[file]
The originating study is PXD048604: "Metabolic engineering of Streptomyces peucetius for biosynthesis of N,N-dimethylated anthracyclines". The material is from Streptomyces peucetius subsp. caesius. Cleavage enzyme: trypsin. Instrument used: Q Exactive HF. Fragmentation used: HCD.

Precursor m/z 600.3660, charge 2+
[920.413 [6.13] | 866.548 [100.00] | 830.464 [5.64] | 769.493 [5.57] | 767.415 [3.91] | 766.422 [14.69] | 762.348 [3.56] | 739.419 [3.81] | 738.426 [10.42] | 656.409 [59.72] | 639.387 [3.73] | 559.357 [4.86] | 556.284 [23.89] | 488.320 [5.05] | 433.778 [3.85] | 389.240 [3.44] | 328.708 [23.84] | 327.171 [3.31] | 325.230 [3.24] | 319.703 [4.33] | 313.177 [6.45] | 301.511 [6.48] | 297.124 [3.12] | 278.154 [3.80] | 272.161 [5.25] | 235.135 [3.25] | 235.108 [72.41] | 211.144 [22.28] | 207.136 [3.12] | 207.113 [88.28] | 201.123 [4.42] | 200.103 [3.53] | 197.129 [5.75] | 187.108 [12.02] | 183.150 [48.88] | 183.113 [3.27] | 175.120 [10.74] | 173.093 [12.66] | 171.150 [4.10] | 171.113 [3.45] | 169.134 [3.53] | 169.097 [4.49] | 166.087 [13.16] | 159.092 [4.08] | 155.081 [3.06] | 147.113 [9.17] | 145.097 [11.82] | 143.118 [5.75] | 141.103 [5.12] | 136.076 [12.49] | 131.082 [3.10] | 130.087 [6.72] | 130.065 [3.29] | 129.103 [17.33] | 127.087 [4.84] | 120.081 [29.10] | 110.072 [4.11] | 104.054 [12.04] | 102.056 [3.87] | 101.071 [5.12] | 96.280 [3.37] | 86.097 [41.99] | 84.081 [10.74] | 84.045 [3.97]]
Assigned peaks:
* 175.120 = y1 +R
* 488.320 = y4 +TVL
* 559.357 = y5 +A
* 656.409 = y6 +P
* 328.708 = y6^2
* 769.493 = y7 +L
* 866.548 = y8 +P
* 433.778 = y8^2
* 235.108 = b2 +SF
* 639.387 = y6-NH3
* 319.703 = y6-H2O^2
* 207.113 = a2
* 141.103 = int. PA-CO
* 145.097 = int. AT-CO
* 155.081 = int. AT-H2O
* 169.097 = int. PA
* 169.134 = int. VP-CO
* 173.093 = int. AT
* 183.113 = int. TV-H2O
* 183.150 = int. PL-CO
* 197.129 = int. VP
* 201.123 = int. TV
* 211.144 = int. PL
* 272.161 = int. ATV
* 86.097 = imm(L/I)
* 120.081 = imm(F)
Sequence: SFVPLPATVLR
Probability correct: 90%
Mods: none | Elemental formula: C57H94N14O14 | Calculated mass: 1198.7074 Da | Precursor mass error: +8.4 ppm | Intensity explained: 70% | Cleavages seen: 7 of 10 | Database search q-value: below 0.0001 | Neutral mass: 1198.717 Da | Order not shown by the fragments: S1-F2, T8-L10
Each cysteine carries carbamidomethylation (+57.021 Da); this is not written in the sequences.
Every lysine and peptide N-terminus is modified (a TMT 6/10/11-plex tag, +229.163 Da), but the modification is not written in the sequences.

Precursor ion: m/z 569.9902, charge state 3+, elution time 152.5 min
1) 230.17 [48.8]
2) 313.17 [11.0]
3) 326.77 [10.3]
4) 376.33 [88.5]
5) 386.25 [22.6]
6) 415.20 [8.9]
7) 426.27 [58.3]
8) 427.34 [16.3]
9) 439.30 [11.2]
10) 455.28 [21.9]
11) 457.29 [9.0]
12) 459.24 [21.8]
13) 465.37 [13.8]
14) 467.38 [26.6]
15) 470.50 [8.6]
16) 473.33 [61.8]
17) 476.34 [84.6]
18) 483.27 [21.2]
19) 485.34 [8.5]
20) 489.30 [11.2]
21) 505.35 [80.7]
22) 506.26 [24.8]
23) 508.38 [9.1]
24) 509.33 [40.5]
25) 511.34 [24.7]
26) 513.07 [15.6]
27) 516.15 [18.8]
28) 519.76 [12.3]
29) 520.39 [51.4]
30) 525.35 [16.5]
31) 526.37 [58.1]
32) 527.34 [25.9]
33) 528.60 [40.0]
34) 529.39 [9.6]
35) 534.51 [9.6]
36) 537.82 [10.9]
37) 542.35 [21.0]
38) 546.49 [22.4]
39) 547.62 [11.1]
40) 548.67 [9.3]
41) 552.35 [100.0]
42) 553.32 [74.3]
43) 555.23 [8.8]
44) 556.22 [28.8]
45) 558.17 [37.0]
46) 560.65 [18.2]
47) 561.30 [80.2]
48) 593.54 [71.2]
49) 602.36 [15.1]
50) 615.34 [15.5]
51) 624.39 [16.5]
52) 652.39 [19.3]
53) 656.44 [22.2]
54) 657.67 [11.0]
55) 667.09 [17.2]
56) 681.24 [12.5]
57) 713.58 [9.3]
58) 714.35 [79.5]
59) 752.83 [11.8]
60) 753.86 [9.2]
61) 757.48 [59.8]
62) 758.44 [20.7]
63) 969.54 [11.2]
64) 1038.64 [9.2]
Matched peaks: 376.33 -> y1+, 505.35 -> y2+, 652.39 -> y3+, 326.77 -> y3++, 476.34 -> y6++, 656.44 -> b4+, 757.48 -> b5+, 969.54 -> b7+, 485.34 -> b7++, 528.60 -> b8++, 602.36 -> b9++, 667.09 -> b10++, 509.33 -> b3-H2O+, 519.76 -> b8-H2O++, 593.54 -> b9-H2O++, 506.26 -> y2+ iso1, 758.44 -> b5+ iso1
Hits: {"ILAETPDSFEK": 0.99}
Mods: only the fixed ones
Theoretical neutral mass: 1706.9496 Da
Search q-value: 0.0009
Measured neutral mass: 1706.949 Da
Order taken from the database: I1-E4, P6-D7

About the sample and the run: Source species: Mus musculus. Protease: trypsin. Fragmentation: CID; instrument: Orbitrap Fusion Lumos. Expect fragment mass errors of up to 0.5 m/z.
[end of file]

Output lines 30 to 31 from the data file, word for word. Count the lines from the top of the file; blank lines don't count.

* 120.081 = imm(F)
Sequence: SFVPLPATVLR